At the Whitney, Ms. Fisher Landau has served as co-chair of the Contemporary Committee; a member of the Library Fellows; a member of the Chairman’s Council; and has participated on several other Museum committees. In 1995, she generously established an endowment to support the Biennial, the Whitney’s signature contemporary exhibition. That same year, the fourth floor galleries at the Whitney were named in her honor. In recognition of her many years of generosity, she was honored at the Whitney’s 2006 annual fall Gala. Ms. Fisher Landau’s daughter, Candia Fisher, has served on the
Whitney’s Print Committee (1996-2000) and Photography Committee (since 2007), continuing the family’s tradition of generous support for the Whitney Museum.
Emily Fisher Landau has shared her time and generosity beyond the walls of the Whitney. In 1991, the Fisher Landau Center for Art was established in Long Island City, housed in a former parachute harness factory. The Center, designed by Max Gordon in association with Bill Katz, is devoted to art education and the exhibition and study of the Fisher Landau collection of contemporary art and stages regular exhibitions drawn from its important holdings. The Columbia University MFA Thesis exhibition will be on view there from May 3 to 23, 2010. Ms. Fisher Landau has served as a trustee of SITE Santa Fe and the Georgia O’Keeffe Museum, both in Santa Fe, New Mexico. She has also served on acquisition committees at the Museum of Modern Art, New York, for several decades. In 1999, she established the Fisher Landau Center for the Treatment of Learning Disabilities at Albert Einstein College of Medicine at Yeshiva University and has supported a program at Columbia University Teachers College and New York University that has helped New York City private-school students with learning disabilities. She was made a Chevalier, Ordre des Arts et des Lettres, by the government of France in 1986, received the Haym Solomon Award from the Anti-Defamation League in 2006, and was honored with the 2008 CITYarts Making a Difference through the Arts A ward.
About the Whitney
The Whitney Museum of American Art is the leading advocate of 20th- and 21st-century American art. Founded in 1930, the Museum is regarded as the preeminent collection of American art and includes major works and materials from the estate of Edward Hopper, the largest public collection of works by Alexander Calder, as well as significant works by Jasper Johns, Donald Judd, Agnes Martin, Bruce Nauman, Georgia O'Keeffe, Claes Oldenburg and Coosje van Bruggen, Kiki Smith, and Andy Warhol, among other artists. With its history of exhibiting the most promising and influential American artists and provoking intense critical and public debate, the Whitney's signature show, the Biennial, has become the most important survey of the state of contemporary art in America today. First housed on West 8th Street, the Whitney relocated in 1954 to West 54th Street and in 1966 inaugurated its present home at 945 Madison Avenue, designed by Marcel Breuer. The Whitney is currently moving ahead with plans to build a second facility, designed by Renzo Piano, located in downtown New York at the entrance to the High Line in the Meatpacking District.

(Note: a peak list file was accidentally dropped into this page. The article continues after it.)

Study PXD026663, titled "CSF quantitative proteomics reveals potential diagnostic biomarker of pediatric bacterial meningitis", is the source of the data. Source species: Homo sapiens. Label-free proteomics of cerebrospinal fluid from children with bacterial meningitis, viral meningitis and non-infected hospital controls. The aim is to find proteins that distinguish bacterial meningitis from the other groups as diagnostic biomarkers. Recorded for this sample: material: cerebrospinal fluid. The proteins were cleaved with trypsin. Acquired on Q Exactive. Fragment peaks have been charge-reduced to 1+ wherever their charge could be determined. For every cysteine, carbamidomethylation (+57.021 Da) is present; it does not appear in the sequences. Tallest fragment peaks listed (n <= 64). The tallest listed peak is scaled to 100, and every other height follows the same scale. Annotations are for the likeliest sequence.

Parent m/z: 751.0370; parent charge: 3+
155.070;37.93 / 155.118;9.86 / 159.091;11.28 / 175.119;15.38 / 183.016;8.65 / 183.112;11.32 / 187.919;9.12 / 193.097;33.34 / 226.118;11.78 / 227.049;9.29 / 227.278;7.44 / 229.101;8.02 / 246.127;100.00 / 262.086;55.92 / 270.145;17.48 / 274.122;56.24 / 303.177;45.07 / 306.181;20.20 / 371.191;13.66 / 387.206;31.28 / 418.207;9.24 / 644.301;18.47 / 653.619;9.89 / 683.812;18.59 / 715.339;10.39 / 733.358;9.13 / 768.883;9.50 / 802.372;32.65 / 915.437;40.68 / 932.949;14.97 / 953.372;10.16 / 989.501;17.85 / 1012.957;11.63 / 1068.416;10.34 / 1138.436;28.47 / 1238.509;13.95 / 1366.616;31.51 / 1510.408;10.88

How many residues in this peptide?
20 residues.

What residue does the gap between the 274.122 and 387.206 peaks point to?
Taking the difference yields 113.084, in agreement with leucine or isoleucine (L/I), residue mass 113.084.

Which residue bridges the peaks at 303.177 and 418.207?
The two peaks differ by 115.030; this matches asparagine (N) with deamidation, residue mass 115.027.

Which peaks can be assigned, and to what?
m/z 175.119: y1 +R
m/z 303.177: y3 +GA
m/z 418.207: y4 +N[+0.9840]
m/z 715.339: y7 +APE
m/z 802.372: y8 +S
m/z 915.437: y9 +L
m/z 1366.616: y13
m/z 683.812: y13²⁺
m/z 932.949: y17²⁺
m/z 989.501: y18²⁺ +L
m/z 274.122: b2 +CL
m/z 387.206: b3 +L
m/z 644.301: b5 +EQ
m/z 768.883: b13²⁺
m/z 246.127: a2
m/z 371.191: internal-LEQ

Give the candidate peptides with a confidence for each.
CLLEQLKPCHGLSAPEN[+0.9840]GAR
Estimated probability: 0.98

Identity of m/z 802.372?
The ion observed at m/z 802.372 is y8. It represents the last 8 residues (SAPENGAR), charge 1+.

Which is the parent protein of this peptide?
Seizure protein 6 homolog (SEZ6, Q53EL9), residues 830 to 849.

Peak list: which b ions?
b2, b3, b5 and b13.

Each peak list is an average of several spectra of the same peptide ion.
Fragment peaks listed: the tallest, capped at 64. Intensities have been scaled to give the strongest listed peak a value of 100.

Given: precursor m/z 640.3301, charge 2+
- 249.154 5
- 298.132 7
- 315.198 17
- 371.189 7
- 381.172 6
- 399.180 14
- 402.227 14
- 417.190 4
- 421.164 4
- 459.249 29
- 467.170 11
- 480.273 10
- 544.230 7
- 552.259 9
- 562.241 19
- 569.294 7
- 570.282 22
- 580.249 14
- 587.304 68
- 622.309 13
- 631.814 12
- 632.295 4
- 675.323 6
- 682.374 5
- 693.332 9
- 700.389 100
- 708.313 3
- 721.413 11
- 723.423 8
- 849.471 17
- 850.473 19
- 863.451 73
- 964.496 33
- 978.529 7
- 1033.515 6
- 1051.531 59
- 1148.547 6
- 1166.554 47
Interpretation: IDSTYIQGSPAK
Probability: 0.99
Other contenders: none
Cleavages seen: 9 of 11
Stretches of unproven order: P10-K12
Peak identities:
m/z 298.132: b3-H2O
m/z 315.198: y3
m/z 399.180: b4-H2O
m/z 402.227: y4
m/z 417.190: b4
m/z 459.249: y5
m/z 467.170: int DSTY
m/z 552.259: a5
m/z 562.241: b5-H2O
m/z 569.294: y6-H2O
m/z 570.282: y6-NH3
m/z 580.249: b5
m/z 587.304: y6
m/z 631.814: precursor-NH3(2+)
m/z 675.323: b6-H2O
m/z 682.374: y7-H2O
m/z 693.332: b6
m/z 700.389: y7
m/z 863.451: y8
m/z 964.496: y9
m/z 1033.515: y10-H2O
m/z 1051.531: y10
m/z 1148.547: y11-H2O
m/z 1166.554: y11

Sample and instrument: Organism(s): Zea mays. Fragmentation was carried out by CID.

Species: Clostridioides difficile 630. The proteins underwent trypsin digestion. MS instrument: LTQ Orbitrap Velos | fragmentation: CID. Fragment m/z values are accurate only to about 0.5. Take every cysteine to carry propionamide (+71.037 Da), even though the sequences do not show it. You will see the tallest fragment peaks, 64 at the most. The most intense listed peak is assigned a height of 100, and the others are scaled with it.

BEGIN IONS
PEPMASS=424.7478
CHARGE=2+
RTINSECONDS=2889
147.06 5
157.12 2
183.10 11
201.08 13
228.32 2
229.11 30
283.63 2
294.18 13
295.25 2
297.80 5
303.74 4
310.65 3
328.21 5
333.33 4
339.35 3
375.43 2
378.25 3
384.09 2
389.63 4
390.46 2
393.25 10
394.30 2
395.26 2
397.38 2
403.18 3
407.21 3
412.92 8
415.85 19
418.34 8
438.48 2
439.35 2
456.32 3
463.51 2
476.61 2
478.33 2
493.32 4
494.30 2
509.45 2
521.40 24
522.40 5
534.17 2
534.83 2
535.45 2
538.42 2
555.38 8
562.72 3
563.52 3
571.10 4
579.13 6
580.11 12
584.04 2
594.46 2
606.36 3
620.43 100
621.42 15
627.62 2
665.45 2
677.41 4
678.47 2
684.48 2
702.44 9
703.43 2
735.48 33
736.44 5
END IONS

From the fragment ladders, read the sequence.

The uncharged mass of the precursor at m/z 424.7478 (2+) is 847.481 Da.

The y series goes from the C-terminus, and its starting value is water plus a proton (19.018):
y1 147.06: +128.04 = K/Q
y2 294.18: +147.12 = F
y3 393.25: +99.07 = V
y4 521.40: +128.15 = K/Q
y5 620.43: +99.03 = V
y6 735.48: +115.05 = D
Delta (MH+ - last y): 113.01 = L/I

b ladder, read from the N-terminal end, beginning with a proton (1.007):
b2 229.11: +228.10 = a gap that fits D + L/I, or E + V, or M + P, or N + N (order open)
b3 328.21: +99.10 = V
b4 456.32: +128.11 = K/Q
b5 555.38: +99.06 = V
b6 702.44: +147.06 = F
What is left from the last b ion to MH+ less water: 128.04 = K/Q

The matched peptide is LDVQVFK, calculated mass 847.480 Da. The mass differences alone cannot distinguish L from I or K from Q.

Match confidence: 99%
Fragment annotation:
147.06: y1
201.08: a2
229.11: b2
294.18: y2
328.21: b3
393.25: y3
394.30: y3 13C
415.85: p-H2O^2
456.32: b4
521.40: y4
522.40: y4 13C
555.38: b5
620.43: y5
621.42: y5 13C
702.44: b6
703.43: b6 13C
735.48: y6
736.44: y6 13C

read more.....

From Minimalism to Post minimalism

Minimalism had literally knocked sculpture off its pedestal. Artists such as Andre, Donald Judd, and Dan Flavin challenged the traditional conventions of sculpture: representation, illusionism, craftsmanship, permanence, and even the object itself. Minimalism presented a new set of formal strategies: the grid, seriality, identical modular units, geometric structure, industrial materials, and fabrication. Post-Minimalists eagerly adopted these precepts as new jumping-off points for sculptural invention: use of unorthodox materials, serial repetition, and physicality, but with allusive references and sometimes whimsy or erotica in their creations.

Termed "anti-form" by Robert Morris, "dematerialized" by Lucy Lippard, and "post-Minimalist" by Robert Pincus-Witten, the sculpture that emerged in the late 1960s and 1970s was a subversive response to Minimalism. Eva Hesse is often cited as an influential iconoclast, as well as Mel Bochner, Lucas Samaras, and Bruce Nauman. (4) Because of her age and ethnicity, Mendieta has rarely been placed in this category, but most of the movement's characteristics apply to her work as well. (5) Adjectives such as anthropomorphic, biomorphic, handmade, mixed-media, psychologically attenuated, and organic apply equally to Mendieta and Hesse. Both accepted the pared-down, abstracted aesthetic of Minimalism, and each used the style to convey her own subjective meaning.

As Lippard foretold in her introduction to the Eccentric Abstraction exhibition in 1966, "The future of sculpture may well lie in such non-sculptural styles." (6) At the same time, as noted by feminist historians like Lippard and Whitney Chadwick, (7) women artists emerged as shapers of the art world, mirroring the larger cultural phenomenon of the feminist movement.

and again more infos on Eva Hesse....

“She worked with rope, latex, rubberized cheesecloth, clay, metal, and wire mesh in pieces that are additive, tactile, and radical in their witty and iconoclastic use of media. Hesse adopted emotionally associative materials and structures in which layering, displacement, and serialization focused attention on process, anti-industrial technologies, and siting.” (Chadwick)